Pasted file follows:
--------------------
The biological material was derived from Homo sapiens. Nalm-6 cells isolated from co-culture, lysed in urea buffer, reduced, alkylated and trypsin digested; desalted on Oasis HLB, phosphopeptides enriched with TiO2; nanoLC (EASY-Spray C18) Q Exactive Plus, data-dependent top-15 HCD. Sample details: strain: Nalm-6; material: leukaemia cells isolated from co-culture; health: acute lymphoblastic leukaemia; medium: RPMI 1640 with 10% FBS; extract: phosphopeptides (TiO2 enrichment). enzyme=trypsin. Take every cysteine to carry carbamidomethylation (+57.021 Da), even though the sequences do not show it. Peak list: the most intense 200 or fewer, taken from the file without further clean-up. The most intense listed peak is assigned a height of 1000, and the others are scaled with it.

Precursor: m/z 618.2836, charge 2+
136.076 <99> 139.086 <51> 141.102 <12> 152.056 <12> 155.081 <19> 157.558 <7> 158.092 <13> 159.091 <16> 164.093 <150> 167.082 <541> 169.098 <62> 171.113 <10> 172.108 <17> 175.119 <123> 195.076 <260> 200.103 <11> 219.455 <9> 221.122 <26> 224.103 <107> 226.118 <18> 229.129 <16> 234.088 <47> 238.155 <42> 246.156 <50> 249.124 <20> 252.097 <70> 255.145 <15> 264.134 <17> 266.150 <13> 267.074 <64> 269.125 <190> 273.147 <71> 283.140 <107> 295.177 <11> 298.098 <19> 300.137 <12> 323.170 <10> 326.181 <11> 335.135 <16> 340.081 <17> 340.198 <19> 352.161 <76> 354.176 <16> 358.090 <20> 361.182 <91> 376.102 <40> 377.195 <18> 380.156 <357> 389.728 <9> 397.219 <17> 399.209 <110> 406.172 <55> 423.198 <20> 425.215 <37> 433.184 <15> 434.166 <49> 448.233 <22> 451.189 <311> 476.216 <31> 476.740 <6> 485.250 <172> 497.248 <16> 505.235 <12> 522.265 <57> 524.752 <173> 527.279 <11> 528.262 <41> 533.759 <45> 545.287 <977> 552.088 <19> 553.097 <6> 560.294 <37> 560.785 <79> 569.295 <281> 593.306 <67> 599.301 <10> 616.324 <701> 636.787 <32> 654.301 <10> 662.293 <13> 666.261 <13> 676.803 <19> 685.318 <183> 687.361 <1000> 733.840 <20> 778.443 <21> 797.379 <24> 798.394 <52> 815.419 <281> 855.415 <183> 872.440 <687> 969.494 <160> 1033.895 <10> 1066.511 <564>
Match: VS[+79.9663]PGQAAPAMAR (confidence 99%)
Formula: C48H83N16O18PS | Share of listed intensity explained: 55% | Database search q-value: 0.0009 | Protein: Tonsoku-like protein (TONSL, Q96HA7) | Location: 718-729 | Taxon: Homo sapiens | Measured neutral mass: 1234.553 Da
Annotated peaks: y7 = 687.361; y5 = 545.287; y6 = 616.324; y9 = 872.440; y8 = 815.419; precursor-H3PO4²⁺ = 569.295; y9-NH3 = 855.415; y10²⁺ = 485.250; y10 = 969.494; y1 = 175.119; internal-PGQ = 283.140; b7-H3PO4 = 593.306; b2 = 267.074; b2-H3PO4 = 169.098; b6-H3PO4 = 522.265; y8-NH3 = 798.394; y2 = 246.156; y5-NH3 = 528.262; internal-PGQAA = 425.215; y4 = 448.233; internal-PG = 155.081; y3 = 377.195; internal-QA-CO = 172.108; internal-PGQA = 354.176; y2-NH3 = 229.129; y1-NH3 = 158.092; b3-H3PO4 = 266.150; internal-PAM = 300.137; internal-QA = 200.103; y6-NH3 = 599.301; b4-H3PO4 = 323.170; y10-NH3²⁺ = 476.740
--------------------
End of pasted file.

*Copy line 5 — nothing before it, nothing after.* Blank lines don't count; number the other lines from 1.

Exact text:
Formula: C48H83N16O18PS | Share of listed intensity explained: 55% | Database search q-value: 0.0009 | Protein: Tonsoku-like protein (TONSL, Q96HA7) | Location: 718-729 | Taxon: Homo sapiens | Measured neutral mass: 1234.553 Da